Diving weights are used to ensure that a diver has zero buoyancy. This is a critical aspect of diving, because if a diver does not have a zero, or neutral buoyancy, they will need to expend effort just to remain in place. This will cause a diver to tire more quickly and need to leave the water sooner than would otherwise be necessary.
Contrary to the perfectly normal fear of drowning, a human being does not sink in water. We are naturally lighter than water, and as long as we don’t fill our lungs with it, we will float in the water. Loading ourselves up with gear might seem to counteract that and cause us to sink, until you stop to remember than we have a tank full of air strapped to our backs. This causes us to be buoyant, which is where diving weights come in. Buoyancy is calculated by the weight versus the amount of water displaced. If you weigh less than the water you would move out of the way, you float. If you weigh less, you sink.
The diving weights are usually small lead weights that can be placed within a diving belt to add a little more weight to a diver. This is usually done little by little, until neutral buoyancy is achieved. Until that happens, a diver must constantly be swimming down in order to avoid floating back to the surface. Thankfully it doesn’t take a deep immersion to figure out whether or not a diver is at a neutral buoyancy, if they can sit a few feet below the surface without moving, and not rise or sink, then they are good to go.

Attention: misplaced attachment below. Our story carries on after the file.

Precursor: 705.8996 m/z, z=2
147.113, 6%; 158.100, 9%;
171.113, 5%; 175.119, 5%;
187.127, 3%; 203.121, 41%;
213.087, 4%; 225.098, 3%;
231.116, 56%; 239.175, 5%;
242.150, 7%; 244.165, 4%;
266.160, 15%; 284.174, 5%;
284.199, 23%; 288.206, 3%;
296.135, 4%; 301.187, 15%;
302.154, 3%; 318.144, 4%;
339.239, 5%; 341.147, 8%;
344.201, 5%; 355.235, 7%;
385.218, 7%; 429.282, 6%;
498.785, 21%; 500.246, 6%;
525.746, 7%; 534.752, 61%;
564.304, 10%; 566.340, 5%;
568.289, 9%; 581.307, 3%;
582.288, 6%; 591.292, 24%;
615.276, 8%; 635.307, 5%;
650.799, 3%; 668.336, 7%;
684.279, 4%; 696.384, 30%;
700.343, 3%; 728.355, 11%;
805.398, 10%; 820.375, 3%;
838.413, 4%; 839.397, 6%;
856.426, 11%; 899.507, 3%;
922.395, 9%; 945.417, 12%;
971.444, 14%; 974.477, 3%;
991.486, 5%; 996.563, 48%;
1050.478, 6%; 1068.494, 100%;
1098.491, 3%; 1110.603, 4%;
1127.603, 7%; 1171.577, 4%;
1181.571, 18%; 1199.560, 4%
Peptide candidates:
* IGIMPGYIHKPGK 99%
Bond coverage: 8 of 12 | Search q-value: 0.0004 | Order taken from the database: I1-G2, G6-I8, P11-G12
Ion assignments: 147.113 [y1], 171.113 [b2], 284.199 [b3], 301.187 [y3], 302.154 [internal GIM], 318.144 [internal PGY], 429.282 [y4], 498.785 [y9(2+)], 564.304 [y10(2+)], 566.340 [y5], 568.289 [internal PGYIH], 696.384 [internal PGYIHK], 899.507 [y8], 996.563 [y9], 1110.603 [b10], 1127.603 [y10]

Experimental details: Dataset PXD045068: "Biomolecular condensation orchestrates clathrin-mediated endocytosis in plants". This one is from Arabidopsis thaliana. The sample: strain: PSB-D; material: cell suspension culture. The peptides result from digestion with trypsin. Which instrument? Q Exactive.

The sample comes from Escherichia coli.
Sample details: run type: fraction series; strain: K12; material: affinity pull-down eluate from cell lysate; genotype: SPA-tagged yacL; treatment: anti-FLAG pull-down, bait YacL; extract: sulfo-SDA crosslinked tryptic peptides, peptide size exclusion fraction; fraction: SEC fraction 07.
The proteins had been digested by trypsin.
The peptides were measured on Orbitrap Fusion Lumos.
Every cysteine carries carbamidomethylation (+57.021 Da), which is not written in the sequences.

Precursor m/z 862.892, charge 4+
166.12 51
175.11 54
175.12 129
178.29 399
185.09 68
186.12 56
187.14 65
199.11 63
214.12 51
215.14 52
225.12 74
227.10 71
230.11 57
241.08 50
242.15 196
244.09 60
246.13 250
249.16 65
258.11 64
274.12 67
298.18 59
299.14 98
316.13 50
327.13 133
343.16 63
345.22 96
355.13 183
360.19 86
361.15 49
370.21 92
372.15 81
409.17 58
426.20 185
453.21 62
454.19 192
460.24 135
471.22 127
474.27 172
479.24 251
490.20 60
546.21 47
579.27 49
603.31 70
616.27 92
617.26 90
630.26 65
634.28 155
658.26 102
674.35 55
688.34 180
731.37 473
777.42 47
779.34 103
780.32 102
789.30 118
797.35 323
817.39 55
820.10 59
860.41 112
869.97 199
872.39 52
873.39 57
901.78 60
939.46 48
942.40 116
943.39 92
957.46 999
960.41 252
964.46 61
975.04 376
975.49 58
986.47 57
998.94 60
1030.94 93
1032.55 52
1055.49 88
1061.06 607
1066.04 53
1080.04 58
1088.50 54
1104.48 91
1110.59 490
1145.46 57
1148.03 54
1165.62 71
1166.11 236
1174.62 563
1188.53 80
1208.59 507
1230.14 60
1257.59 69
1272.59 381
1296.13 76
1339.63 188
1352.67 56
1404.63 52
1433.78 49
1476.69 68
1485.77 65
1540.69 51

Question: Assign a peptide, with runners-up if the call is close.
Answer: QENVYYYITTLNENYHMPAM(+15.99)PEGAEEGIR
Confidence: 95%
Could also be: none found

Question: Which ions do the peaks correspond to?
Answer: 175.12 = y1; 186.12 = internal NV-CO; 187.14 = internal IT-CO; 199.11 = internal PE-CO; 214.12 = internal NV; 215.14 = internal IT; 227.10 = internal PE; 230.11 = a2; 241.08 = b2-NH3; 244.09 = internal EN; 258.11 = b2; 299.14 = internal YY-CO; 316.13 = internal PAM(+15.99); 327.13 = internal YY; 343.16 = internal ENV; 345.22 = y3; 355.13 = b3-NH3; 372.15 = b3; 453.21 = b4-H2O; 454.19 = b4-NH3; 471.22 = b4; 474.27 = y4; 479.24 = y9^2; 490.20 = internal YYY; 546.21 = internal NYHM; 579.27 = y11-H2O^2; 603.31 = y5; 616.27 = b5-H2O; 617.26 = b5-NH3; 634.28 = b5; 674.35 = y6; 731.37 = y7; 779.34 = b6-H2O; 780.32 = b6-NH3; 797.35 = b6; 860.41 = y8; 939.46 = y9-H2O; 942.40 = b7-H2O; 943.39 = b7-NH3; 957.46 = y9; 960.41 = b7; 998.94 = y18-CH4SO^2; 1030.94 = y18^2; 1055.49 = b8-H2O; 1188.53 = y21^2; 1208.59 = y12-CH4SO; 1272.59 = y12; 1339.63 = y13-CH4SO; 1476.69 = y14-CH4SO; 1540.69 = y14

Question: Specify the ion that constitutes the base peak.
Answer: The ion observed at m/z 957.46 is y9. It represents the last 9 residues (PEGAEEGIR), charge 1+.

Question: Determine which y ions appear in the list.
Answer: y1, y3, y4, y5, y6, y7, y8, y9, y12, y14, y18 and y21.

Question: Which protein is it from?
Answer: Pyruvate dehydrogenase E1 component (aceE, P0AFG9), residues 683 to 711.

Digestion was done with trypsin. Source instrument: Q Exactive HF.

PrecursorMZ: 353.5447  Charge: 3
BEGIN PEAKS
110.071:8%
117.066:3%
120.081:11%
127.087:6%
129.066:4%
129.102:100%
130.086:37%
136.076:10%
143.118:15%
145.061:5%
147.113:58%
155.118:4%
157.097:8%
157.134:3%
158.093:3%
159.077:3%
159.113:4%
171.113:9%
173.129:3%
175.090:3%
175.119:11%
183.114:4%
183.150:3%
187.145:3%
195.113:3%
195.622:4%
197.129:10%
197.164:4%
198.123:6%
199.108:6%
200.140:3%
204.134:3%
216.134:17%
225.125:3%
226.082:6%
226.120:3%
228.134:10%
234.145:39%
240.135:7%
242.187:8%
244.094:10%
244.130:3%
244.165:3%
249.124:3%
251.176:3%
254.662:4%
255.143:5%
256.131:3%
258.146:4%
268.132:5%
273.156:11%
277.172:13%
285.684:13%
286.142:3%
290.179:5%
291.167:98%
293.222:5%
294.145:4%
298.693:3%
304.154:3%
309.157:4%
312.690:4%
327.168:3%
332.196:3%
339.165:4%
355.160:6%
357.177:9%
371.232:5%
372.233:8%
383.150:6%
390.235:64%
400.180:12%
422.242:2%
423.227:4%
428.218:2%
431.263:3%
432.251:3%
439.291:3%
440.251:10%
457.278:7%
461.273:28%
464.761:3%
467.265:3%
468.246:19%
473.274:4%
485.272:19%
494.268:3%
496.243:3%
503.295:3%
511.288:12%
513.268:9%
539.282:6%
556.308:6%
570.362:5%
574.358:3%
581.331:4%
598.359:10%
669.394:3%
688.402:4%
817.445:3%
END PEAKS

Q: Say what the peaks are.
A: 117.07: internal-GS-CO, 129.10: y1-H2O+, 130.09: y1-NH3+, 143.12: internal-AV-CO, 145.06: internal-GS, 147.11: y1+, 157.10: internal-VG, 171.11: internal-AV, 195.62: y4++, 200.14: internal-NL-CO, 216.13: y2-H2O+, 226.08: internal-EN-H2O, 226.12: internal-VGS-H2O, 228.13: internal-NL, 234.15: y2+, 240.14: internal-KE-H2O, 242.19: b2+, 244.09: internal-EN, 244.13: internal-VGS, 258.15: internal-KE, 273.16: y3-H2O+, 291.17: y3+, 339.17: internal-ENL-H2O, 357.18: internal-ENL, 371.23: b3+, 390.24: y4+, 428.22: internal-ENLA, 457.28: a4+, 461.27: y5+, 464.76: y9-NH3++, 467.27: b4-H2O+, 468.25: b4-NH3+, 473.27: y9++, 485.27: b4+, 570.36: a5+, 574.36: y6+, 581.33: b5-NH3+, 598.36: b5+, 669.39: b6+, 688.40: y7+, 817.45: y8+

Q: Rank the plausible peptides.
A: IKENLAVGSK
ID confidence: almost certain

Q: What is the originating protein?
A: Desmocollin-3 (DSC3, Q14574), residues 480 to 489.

On the other hand, sometimes divers go overboard on their dive weights and overweight themselves. This is incredibly risky because it will make surfacing difficult and can lead to overexertion. Most modern dive weight belts have a quick-release switch so that divers can unload all of their lead weights in an emergency. Alternatively, you can just learn how to properly weight yourself in the first place.
Being overweighted can also cause you to descend too quickly, which has many issues of its own. For starters, you may find yourself struggling to equalize. If you’re still descending uncontrollably, this can easily lead to a ruptured eardrum or painful mask squeeze. You also don’t want to dive so fast that you leave your dive buddy behind. Dive weights are a necessity for diving, but in the wrong hands, they can actually be a double-edged sword.
Be very careful when weighting yourself for scuba diving. If you have new gear or are diving in a new body of water with different salt content, then you should redo your dive weights. Make sure you do not add so much dive weights that your BCD’s capacity is insufficient in keeping you positively buoyant.
If you find yourself in a situation where you cannot ascend due to your dive weights, do not hesitate to release them. You can always buy new ones, but you cannot buy back another life.